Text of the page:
Warlock Civics Teacher

The Warlock In Spite Of Himself by Christopher Stasheff

1969 is fast becoming a landmark year people use to capture the essence of an era. Much like 1929 or 1860, simply uttering the year brings forth memories of strife, searching for understanding and the last gasps of cultural revolution.

The year began with hostilities in Vietnam still underway, but changing as Sweden officially recognized North Vietnam as a country. Nuclear tests still took place in the Pacific and General Franco declared a state of emergency in Spain. All of that took place in January of 1969; the year actually had larger, more significant events, proving once again that we don't necessarily live in more complex times, but the speed of global communication allows us to learn about events much faster.

This geopolitical upheaval was the backdrop against which Christopher Stasheff penned his light fantasy novel, The Warlock In Spite Of Himself. Given the serious issues of the day, one can excuse the occasional aside regarding war, economics and government. Stasheff, writing in what was one of the most culturally open times to that point in history, instead wrote like a Jonathan Swift disciple and buried a civics lesson inside a light fantasy novel.

"My principal Design was to Inform, and not to amuse thee," Swift wrote, and readers quickly learn that Stasheff's puns, pseudoscience and plot mask a great deal of information. This story, and its many sequels, educate under the guise of entertainment, much like Stasheff's Cholly character on the former prison planet Wolmar whose main purpose is to educate without the pupil knowing they are learning.

The Plot In Exactly One Hundred Words

Rod d'Armand is the scion of a cybernetics empire who joins an inter-stellar organization that protects fledgling governments. On the planet Gramayre, he helps prevent civil war and maintains a benevolent monarchy while simultaneously learning that local flora creates extrasensory abilities in a significant percentage of natives. Those natives, called witches and warlocks, can create new life forms, which causes elves, fairies and other mythical races to evolve over time. Rod befriends the ruling class and he settles on the planet, betrothed to a beautiful and powerful witch, who doesn't know that she is the daughter of the Elf King.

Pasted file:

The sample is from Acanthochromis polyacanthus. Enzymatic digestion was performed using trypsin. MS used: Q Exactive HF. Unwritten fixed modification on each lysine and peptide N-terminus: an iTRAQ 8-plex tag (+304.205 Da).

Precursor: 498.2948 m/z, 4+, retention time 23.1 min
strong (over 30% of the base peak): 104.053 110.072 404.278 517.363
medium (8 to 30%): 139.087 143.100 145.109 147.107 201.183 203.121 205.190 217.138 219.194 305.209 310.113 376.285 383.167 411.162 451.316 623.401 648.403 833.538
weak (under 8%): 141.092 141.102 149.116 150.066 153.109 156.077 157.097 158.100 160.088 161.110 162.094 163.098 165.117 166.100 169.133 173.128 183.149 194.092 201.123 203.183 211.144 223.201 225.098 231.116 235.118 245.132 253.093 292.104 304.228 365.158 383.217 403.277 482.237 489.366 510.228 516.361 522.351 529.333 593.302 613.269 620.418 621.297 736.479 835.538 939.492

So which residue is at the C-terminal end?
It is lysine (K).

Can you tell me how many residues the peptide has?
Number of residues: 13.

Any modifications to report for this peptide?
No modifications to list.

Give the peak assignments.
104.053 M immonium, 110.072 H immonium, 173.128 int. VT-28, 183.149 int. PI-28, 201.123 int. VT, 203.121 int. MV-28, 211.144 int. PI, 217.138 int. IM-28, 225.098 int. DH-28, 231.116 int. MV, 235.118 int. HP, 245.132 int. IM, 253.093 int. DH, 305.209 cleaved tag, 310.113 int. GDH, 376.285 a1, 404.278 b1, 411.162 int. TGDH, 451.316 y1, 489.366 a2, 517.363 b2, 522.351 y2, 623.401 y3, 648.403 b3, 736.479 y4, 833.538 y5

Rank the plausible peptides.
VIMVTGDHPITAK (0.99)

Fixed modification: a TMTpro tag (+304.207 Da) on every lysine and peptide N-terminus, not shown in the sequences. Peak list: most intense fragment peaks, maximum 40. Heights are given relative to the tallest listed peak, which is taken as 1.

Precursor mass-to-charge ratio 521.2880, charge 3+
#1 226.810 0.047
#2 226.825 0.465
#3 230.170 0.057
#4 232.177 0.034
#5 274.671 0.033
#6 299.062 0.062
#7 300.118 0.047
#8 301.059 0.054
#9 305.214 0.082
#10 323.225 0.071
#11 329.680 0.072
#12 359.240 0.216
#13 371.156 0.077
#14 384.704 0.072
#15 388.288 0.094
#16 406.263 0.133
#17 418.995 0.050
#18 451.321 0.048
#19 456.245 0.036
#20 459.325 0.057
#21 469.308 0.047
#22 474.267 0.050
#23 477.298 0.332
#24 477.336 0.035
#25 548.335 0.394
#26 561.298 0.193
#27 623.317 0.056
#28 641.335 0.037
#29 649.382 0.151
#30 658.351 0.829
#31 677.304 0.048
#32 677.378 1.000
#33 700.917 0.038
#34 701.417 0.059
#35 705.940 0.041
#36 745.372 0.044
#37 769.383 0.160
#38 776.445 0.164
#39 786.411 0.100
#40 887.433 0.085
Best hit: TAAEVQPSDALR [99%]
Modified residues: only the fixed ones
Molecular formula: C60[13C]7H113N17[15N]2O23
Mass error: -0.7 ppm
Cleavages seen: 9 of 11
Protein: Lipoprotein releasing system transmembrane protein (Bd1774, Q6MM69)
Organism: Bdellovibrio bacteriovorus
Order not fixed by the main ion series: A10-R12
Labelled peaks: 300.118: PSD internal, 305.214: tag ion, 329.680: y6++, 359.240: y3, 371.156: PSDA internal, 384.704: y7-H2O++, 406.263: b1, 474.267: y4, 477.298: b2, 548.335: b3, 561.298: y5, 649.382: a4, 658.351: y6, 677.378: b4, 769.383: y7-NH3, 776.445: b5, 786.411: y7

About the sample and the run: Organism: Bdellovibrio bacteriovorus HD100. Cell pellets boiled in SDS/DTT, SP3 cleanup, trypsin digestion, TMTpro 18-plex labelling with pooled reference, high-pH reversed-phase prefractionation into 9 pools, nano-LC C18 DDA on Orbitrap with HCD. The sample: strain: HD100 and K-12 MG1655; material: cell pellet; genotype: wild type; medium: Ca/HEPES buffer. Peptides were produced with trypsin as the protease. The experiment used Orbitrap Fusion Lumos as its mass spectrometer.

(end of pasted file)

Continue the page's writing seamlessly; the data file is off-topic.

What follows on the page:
What Works Well

Readers will learn about different types of government. This approach is substantially toned down in later volumes, but Stasheff shows no compunction about using expository dialogue to educate. The lessons are shrouded in pun-based acronyms (DDT, PEST, etc.), but are still very much lecture-based.

Oddly enough, the pseudo-science holds together. Once the reader accepts faster-than-light (FTL) travel and other scientific advances, its relatively easy to accept that some bizarre growth on a planet like Earth's can mutate h. sapiens. A brilliant back story allows Stasheff to create an alternate Middle Ages that collides with technology when he has ultra-rich members of the Society of Creative Anachronisms flee persecution and settle Gramayre by adopting the names of that era's nobility. At once familiar but different, this is an excellent method to bridge the ages.

Stasheff's light fantasy also works very well. The fairy race is well developed and their infiltration of the real world is another nice touch. One but has to believe and perhaps, just maybe mind you, evidence of the fairy folk will be presented. They, of course, can appear to any human, but simply choose not to do so.

Finally, the buddy aspect of Rod and his computer, Fess, who transplants his brain into an iron horse to fit in to the culture, is a necessary element that does an excellent job of making the book's tone lighter.

What Doesn't Work Well

The romance between Rod and Gwen is awkwardly written with a style that jumps between Heinlein's hedonism and Norton's unwritten words. I would have preferred a single style because Rod's character initially suffers from these jumbled contrasts. Queen Catherine, herself a witch, is also somewhat of the stereotypical young female ruler, mixing bouts of whimsy with a petulant attitude. Stasheff uses sexual tension between Catherine and Rod to heighten the story's intensity, but an ardent feminist will toss the book across the room, murmuring about lack of enlightenment.

The Bottom Line, Dog Earred Pages And All

If you are going to read the series, it is best to start here at the beginning. Most of the later works can stand alone, but the earlier works truly benefit from the grounding one receives in this story. Light fantasy readers who enjoy Bob Asprin or Anthony's Apprentice Adept series should find this enjoyable. Remember too, that this story is more than three decades old now and Stasheff has shown a great deal of growth as a writer in that time. If you have read his more recent work, you may be surprised to see just how much better his writing has become.

--G. Bounacos